Today, May is back in Westiminister to deliver a statement on the agreement with the EU in Parliament, and then meet with opposition leader Jeremy Corbyn.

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What Does the Extension Mean for Sterling?

Concerning the outlook for the Pound, we see little potential for significant upside unless and until some decisive signs of progress emerge from the UK.

Thursday will see the Labour and Conservative party negotiators meet once more to try and find a way forward and agree a cross-party deal.

"While the countdown to Brexit recommences once again, the ultimate consequence for GBP direction remains unchanged in our opinion." says analyst Joseph Capurso with CBA. "We continue to expect GBP could appreciate 4‑8% if the PM can reach an agreement with Labour on a unified approach to Brexit."

We are certain the two sides will fail to reach a deal, particularly now the pressure-cooker deadline has passed.

The clock now ticks down to October 31 and we would imagine it's only around this point that any progress - if any - will be made.

We expect Brexiteer Conservative Party MPs to remain as resolute as ever and target October 31 as the date they must hold out for to achieve their 'no deal' Brexit outcome.

"A hard Brexit (which still cannot be entirely ruled out) could see GBP fall 4‑8%, though that day has now been delayed for some months," says Capurso.

Derek Halpenny at MUFG in London says one risk for Sterling going forward is that Prime Minister Theresa May resigns her position.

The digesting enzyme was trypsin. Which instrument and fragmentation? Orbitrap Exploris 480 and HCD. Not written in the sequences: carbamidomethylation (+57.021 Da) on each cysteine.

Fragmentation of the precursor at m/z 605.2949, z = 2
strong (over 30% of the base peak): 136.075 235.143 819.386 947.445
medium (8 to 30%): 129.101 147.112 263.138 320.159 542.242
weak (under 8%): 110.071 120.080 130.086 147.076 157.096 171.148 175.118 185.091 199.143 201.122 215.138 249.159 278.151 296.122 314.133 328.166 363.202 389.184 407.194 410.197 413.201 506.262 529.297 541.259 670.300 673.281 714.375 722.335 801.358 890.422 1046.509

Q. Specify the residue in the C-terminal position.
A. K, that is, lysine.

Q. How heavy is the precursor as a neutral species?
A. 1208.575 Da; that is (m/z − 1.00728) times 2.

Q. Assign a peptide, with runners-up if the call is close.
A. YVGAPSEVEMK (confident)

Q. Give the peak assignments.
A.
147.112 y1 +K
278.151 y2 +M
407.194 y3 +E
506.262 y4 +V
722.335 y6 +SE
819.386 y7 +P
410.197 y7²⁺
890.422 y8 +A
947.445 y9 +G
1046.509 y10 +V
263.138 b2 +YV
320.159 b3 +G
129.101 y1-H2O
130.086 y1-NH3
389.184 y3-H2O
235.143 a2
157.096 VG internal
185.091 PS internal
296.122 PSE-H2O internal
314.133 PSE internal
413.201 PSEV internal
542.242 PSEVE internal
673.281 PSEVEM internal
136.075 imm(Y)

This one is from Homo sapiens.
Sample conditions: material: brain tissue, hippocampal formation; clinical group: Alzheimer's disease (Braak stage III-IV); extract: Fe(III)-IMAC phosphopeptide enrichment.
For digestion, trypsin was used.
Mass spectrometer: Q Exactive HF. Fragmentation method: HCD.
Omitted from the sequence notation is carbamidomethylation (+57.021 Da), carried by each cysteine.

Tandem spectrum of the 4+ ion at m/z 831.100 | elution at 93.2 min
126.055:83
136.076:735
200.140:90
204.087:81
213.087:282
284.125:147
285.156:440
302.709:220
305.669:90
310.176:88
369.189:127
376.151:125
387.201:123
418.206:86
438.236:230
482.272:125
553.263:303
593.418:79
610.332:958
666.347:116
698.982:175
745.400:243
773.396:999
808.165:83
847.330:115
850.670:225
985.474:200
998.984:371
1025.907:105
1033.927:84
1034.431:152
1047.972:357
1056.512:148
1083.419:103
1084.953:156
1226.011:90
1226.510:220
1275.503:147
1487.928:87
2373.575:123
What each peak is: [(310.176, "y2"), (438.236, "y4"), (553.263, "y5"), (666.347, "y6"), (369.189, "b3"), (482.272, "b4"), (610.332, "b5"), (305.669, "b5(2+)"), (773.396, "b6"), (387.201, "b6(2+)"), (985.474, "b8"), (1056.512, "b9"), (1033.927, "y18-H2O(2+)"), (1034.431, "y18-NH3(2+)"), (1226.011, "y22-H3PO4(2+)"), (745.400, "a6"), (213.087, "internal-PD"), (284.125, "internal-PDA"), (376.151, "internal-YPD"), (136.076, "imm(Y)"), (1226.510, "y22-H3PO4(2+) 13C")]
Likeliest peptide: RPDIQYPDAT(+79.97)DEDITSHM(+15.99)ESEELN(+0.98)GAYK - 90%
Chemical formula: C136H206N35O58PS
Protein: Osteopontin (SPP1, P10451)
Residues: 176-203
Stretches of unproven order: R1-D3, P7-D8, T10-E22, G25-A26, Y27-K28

"There is no ‘no-deal’ risk to give her push fresh urgency and hence failure to get a deal done opens up the probability of PM May stepping down, a leadership election in the summer and a possible general election with the Tories under a new hard Brexit PM."

Many political pundits see it as unlikely that May can hold on into the Autumn, with former Conservative Party leader Iain Duncan Smith telling Sky's Adam Boulton that he believes it would be best that a new leader is installed ahead of the Autumn conference season.

"A potential longer extension opens up a Pandora’s Box of uncertainties that aren’t particularly attractive," says . The analyst says the potential of having a longer delay leaves Prime Minister Theresa May weaker and the prospect of the Conservative party electing a new leader ahead of the party conference season in the Autumn therefore grows.

We believe the next Conservative leader will stand on a platform which promises to bring an end to Brexit uncertainty by opting to leave the EU with or without a deal on October 31.

Therefore, the process of change at the top of the Conservative would likely represent the start of a period of deep uncertainty and under-performance in Sterling.

Of course, a new leader would also not necessarily enjoy the support of all Conservative Party MPs, particularly those who favour remain, and therefore the prospect of a general election which ultimately leads to a socialist-sympathising Labour government grows.